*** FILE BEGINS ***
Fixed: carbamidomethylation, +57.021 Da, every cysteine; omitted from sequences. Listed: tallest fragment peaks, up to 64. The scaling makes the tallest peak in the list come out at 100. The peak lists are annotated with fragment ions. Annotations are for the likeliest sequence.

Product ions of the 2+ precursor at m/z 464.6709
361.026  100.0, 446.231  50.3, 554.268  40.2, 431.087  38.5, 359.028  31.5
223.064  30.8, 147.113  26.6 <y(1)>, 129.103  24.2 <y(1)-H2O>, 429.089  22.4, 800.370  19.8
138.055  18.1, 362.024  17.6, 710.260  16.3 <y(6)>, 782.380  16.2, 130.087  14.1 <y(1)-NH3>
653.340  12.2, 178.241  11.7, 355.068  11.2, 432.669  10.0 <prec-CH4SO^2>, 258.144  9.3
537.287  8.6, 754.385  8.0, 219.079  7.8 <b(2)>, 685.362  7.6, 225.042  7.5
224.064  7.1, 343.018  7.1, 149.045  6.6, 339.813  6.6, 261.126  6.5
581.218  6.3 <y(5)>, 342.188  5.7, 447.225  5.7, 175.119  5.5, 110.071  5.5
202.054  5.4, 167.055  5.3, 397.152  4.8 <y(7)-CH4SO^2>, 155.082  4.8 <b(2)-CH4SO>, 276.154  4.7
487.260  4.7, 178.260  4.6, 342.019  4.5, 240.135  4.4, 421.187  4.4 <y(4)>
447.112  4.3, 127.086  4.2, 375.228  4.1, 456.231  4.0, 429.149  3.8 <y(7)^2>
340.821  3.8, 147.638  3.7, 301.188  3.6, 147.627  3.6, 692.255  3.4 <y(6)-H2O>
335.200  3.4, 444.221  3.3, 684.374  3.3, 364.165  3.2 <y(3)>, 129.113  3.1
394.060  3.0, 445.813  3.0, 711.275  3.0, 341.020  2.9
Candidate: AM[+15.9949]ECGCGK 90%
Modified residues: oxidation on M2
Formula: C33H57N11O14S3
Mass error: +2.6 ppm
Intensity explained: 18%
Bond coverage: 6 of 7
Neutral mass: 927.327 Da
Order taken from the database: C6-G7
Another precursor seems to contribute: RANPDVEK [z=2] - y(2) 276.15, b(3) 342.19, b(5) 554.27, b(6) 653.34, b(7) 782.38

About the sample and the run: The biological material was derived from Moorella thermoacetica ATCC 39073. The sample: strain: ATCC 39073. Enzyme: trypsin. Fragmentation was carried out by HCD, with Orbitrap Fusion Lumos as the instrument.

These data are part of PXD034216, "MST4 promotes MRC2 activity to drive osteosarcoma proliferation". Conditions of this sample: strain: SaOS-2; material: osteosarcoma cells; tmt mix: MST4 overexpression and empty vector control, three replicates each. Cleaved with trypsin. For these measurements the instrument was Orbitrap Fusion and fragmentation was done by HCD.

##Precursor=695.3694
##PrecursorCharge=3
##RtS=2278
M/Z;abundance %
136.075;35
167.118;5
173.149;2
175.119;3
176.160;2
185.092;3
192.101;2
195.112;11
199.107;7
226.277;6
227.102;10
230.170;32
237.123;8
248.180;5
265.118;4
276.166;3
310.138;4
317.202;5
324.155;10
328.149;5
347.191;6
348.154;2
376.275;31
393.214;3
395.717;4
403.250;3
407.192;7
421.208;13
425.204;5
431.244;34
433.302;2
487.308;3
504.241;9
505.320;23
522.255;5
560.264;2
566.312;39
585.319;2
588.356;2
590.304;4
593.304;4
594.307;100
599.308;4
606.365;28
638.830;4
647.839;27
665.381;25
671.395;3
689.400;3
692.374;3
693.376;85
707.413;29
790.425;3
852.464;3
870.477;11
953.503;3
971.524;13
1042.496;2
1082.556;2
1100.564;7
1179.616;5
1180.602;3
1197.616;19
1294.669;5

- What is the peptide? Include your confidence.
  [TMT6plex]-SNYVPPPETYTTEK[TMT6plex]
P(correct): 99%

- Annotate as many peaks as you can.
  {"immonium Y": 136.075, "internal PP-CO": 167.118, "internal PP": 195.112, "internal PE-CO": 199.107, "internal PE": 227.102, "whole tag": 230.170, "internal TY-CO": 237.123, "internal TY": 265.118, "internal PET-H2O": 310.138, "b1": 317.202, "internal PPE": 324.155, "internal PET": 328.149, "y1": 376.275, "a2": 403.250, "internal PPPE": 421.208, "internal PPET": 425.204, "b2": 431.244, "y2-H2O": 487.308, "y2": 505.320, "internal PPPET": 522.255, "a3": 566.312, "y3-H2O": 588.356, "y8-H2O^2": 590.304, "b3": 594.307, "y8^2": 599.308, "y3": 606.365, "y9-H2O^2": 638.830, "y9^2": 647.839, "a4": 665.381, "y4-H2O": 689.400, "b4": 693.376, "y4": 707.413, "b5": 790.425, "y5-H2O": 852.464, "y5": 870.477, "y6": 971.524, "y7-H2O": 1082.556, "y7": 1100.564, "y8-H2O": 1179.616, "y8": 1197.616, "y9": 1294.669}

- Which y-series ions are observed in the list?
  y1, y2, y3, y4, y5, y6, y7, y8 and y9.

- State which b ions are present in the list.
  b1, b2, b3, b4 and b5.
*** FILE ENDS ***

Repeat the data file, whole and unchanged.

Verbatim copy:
Fixed: carbamidomethylation, +57.021 Da, every cysteine; omitted from sequences. Listed: tallest fragment peaks, up to 64. The scaling makes the tallest peak in the list come out at 100. The peak lists are annotated with fragment ions. Annotations are for the likeliest sequence.

Product ions of the 2+ precursor at m/z 464.6709
361.026  100.0, 446.231  50.3, 554.268  40.2, 431.087  38.5, 359.028  31.5
223.064  30.8, 147.113  26.6 <y(1)>, 129.103  24.2 <y(1)-H2O>, 429.089  22.4, 800.370  19.8
138.055  18.1, 362.024  17.6, 710.260  16.3 <y(6)>, 782.380  16.2, 130.087  14.1 <y(1)-NH3>
653.340  12.2, 178.241  11.7, 355.068  11.2, 432.669  10.0 <prec-CH4SO^2>, 258.144  9.3
537.287  8.6, 754.385  8.0, 219.079  7.8 <b(2)>, 685.362  7.6, 225.042  7.5
224.064  7.1, 343.018  7.1, 149.045  6.6, 339.813  6.6, 261.126  6.5
581.218  6.3 <y(5)>, 342.188  5.7, 447.225  5.7, 175.119  5.5, 110.071  5.5
202.054  5.4, 167.055  5.3, 397.152  4.8 <y(7)-CH4SO^2>, 155.082  4.8 <b(2)-CH4SO>, 276.154  4.7
487.260  4.7, 178.260  4.6, 342.019  4.5, 240.135  4.4, 421.187  4.4 <y(4)>
447.112  4.3, 127.086  4.2, 375.228  4.1, 456.231  4.0, 429.149  3.8 <y(7)^2>
340.821  3.8, 147.638  3.7, 301.188  3.6, 147.627  3.6, 692.255  3.4 <y(6)-H2O>
335.200  3.4, 444.221  3.3, 684.374  3.3, 364.165  3.2 <y(3)>, 129.113  3.1
394.060  3.0, 445.813  3.0, 711.275  3.0, 341.020  2.9
Candidate: AM[+15.9949]ECGCGK 90%
Modified residues: oxidation on M2
Formula: C33H57N11O14S3
Mass error: +2.6 ppm
Intensity explained: 18%
Bond coverage: 6 of 7
Neutral mass: 927.327 Da
Order taken from the database: C6-G7
Another precursor seems to contribute: RANPDVEK [z=2] - y(2) 276.15, b(3) 342.19, b(5) 554.27, b(6) 653.34, b(7) 782.38

About the sample and the run: The biological material was derived from Moorella thermoacetica ATCC 39073. The sample: strain: ATCC 39073. Enzyme: trypsin. Fragmentation was carried out by HCD, with Orbitrap Fusion Lumos as the instrument.

These data are part of PXD034216, "MST4 promotes MRC2 activity to drive osteosarcoma proliferation". Conditions of this sample: strain: SaOS-2; material: osteosarcoma cells; tmt mix: MST4 overexpression and empty vector control, three replicates each. Cleaved with trypsin. For these measurements the instrument was Orbitrap Fusion and fragmentation was done by HCD.

##Precursor=695.3694
##PrecursorCharge=3
##RtS=2278
M/Z;abundance %
136.075;35
167.118;5
173.149;2
175.119;3
176.160;2
185.092;3
192.101;2
195.112;11
199.107;7
226.277;6
227.102;10
230.170;32
237.123;8
248.180;5
265.118;4
276.166;3
310.138;4
317.202;5
324.155;10
328.149;5
347.191;6
348.154;2
376.275;31
393.214;3
395.717;4
403.250;3
407.192;7
421.208;13
425.204;5
431.244;34
433.302;2
487.308;3
504.241;9
505.320;23
522.255;5
560.264;2
566.312;39
585.319;2
588.356;2
590.304;4
593.304;4
594.307;100
599.308;4
606.365;28
638.830;4
647.839;27
665.381;25
671.395;3
689.400;3
692.374;3
693.376;85
707.413;29
790.425;3
852.464;3
870.477;11
953.503;3
971.524;13
1042.496;2
1082.556;2
1100.564;7
1179.616;5
1180.602;3
1197.616;19
1294.669;5

- What is the peptide? Include your confidence.
  [TMT6plex]-SNYVPPPETYTTEK[TMT6plex]
P(correct): 99%

- Annotate as many peaks as you can.
  {"immonium Y": 136.075, "internal PP-CO": 167.118, "internal PP": 195.112, "internal PE-CO": 199.107, "internal PE": 227.102, "whole tag": 230.170, "internal TY-CO": 237.123, "internal TY": 265.118, "internal PET-H2O": 310.138, "b1": 317.202, "internal PPE": 324.155, "internal PET": 328.149, "y1": 376.275, "a2": 403.250, "internal PPPE": 421.208, "internal PPET": 425.204, "b2": 431.244, "y2-H2O": 487.308, "y2": 505.320, "internal PPPET": 522.255, "a3": 566.312, "y3-H2O": 588.356, "y8-H2O^2": 590.304, "b3": 594.307, "y8^2": 599.308, "y3": 606.365, "y9-H2O^2": 638.830, "y9^2": 647.839, "a4": 665.381, "y4-H2O": 689.400, "b4": 693.376, "y4": 707.413, "b5": 790.425, "y5-H2O": 852.464, "y5": 870.477, "y6": 971.524, "y7-H2O": 1082.556, "y7": 1100.564, "y8-H2O": 1179.616, "y8": 1197.616, "y9": 1294.669}

- Which y-series ions are observed in the list?
  y1, y2, y3, y4, y5, y6, y7, y8 and y9.

- State which b ions are present in the list.
  b1, b2, b3, b4 and b5.